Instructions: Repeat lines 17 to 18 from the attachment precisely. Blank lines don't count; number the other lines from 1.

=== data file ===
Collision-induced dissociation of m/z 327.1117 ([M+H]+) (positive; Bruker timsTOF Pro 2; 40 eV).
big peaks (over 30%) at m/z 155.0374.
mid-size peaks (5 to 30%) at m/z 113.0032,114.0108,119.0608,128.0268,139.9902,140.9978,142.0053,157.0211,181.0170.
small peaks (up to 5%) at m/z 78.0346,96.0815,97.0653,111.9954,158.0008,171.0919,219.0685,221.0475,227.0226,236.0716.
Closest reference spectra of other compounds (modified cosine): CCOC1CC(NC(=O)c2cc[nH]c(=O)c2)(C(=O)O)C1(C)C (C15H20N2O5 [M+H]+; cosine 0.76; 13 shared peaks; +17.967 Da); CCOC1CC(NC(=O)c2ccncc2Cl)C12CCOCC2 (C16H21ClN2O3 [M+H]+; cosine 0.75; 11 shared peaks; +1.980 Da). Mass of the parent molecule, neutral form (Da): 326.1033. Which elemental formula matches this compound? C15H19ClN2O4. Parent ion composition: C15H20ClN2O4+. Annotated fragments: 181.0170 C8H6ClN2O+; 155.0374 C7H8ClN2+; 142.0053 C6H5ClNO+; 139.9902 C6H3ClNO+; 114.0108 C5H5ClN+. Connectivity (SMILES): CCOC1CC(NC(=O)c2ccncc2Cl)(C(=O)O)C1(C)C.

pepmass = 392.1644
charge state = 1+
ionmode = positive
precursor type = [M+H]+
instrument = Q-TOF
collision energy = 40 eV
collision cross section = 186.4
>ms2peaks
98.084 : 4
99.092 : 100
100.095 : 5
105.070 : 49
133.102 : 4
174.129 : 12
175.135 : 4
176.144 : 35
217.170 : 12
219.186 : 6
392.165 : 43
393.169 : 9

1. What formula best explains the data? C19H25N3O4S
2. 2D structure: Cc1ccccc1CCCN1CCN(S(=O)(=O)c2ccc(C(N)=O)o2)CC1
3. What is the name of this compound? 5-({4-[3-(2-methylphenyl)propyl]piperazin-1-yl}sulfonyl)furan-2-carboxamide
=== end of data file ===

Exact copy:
105.070 : 49
133.102 : 4